for example -- will probably not be the ways that can work well for us in the future.
I'm sure you've come upon those articles in popular magazines about the "graying of America." Well, they're
all true. The post-world war II "Baby Boom" generation is now our adult work-force. It is the best educated adult
cohort in our history. It runs our factories and farms, dominates our political life, and is at the very core of our national
vitality. It also tends to fill the seats at lecture such as this.
During this decade and the next one, the decade of the 1990s, this age group will move up and dominate the US population age
pyramid, accounting for about 40% of the people of America.
This generation -- now in its mid and late 20s -- is living better and will be living longer. It has survived so far, thanks
to excellent pediatric medicine and the widespread use of antigens against the 7 major infectious diseases of childhood. And
it will continue to survive as the beneficiary of about 30 years of successful research on the detection and treatment of
most of society's major killers. Let me give you just a little glimpse at that record:
In the 25-44 age group, the death rate from heart disease has dropped by nearly half just since 1965. It is the leading cause
of death for society in general, but it is number three for this particular age group. Of course, that means fewer premature
deaths among the "Baby Boom" generation.
Cancer, Mankind's most persistent scourge, produces the second highest number of premature deaths in society in general
and for this age group in particular. We haven't solved the puzzle of cancer. Nevertheless, we've been able to drop
the death rate from cancer by 31 percent over the past two decades among persons under the age of 45 -- that's "Baby
Boom" generation again.
And then there is stroke . . . a complex disease closely related to the individual's physical, mental, and emotional health.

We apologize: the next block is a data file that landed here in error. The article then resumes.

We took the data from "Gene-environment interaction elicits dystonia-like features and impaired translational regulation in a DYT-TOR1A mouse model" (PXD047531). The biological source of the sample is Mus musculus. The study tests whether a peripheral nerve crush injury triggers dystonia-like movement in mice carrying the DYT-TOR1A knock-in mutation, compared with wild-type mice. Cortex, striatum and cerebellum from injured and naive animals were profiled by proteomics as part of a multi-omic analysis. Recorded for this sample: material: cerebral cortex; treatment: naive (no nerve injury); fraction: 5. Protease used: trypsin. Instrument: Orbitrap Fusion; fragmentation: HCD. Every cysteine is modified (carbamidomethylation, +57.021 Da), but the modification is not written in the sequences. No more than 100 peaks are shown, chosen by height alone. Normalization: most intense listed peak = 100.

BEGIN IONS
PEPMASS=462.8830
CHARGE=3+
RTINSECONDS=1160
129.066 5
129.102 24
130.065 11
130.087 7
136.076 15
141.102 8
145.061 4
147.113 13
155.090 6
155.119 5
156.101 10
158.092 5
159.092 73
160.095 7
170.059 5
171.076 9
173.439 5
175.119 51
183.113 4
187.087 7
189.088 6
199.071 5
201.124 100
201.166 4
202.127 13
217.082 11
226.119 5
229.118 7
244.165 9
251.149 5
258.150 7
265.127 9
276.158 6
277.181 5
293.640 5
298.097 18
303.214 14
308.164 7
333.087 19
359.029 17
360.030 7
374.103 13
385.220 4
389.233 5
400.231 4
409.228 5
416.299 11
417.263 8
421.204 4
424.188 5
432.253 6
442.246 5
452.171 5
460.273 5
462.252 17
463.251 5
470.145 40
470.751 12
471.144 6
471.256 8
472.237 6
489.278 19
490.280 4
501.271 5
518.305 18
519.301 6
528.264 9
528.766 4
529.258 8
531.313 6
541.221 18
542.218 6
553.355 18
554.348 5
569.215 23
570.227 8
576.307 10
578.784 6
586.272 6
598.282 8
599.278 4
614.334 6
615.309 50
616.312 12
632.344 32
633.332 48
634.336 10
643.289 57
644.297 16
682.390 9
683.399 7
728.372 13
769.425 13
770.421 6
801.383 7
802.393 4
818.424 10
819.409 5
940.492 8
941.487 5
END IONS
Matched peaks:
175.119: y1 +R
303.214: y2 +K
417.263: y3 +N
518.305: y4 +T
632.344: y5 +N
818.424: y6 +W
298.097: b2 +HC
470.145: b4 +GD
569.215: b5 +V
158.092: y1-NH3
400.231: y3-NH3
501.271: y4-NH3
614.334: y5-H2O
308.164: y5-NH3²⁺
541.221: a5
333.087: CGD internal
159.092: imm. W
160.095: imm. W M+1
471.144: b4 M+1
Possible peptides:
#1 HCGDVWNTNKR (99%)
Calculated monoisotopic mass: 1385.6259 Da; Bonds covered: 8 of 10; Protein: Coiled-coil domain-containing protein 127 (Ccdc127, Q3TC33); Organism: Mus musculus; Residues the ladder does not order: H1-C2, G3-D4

In the past 30 years, we've been able to reduce the death rate from stroke by 49 percent. Once again, the first group
of Americans to benefit from this extraordinary advance in medicine has been that same "Baby Boom" generation. In
fact, the mortality rate from stroke for this age group, 25 to 44 years of age, is about one-fifth the rate for the country
as a whole.
The leading cause of death the 25-44 age group, unfortunately, is the motor vehicle accident. Among the younger members of
the "Baby Boom" generation, the highway death rate is twice what it is for the whole country. And what's worse,
we seem to be making no progress in bringing it down.
Even with their dreadful record on the nation's highways, many more men and women of the "Baby Boom" generation
will be living several years longer than their parents. Therefore, we can expect that, after a decade or two into the next
century, approximately 1 in every 5 Americans will be a senior citizen. At that time there will be more than 50 million persons
over the age of 65, twice as many as there are today.
You will recall that I said the median age for Americans back in 1900, when "Dr. Bill" was just starting out, was
22 years and 10 months. Today, the median age in the United States is 30 years and 7 months. But in the year 2000 expect the
median age to be 36 years and 4 months.
Many persons and organizations that deliver health care have seen this kind of number-writing on the wall. They are beginning
to adjust their mix of services to accommodate the growth in our aged population. They are emphasizing home health care and
are deemphasizing institutional care for the elderly.
No doubt each person in this room tonight could come up with one or two other approaches to the future, also. But the fact
is that the adjustments are going to be made by each person in medicine and health care and by each of our institutions. I
also think we should recognize that those adjustments may be made on a kind of ad hoc basis, since we have no experience for
meeting such an historic set of circumstances. And we can't learn from anybody, since no other country has had this kind
If I were asked to identify the major hurdles we have ahead of us, I would have to say that they were the hurdles of too little
time and not enough money. I suppose everyone here is heard that before. But the pressures this time are somewhat unique.
You can't "fine tune" demography. It's almost completely beyond our control.
What other issues have come before us in the past, we've usually had a few years to make some adjustments. But we don't
have the luxury of time on this one. I say we have a decade or two -- at best -- to prepare our physicians and nurses, our
dentists and therapists, our technicians, administrators, trustees, and social service workers to deal with a nation with
about a fifth of its people who are age 65 or older.
As for money -- particularly new money to buy more services for our expanding population -- that also is in short supply right
now. We are, therefore, looking for ways to shift priorities . . . break old and costly habits . . . and do whatever else